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Introducing Newcastle-upon-Tyne

For the uninitiated, Newcastle is all about coal and industry – the lifeblood of modern civilisation but not that interesting for tourists. First things first: get rid of all those notions. You won’t find a trace of coal dust anywhere and what little industry there is left is safely confined to the suburbs not mentioned anywhere in these pages. These days, Newcastle is superstylin’, a cool urban centre that knows all about how to take care of itself and anyone else who comes to visit.

Yet, thankfully, Newcastle has built this new reputation as a hipster capital on a set of deep-rooted traditions and mores embodied by the city’s greatest strength: the locals. Geordies are a fiercely independent bunch, tied together by history, adversity and that impenetrable dialect, the closest language to 1500-year-old Anglo-Saxon left in England. They are also proud, hard-working and indefatigably positive – perhaps their greatest quality considering how tough life has been.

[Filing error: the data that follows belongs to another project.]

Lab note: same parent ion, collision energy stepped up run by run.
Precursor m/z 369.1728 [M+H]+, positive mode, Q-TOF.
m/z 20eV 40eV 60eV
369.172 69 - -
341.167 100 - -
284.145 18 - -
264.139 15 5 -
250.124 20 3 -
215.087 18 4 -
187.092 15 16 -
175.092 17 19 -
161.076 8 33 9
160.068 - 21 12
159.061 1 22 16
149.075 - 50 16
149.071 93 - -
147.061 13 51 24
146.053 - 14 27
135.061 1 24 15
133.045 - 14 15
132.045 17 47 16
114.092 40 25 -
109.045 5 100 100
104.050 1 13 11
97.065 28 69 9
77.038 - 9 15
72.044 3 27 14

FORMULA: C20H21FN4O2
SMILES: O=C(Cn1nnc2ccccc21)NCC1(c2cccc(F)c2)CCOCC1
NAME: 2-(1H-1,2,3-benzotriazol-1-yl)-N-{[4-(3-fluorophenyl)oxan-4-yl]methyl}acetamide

Their city is a reflection of all those characteristics. Raised and subsequently abandoned by coal and steel, Newcastle has matured into an elegant city of some grace and culture, exemplified not just by its excellent new art galleries and magnificent concert hall, but by its growing number of fine restaurants, choice hotels and interesting bars. It’s not just about the Tyne bridges – although the eclectic, cluttered array of Newcastle’s most recognisable feature is pretty impressive.

As is the city’s great draw. A night out on the town is the alpha and omega of so many visits to the city, and the energy you’ll find is so irrepressible that it borders on the irresponsible – how can they wear so little when it’s so bloody cold?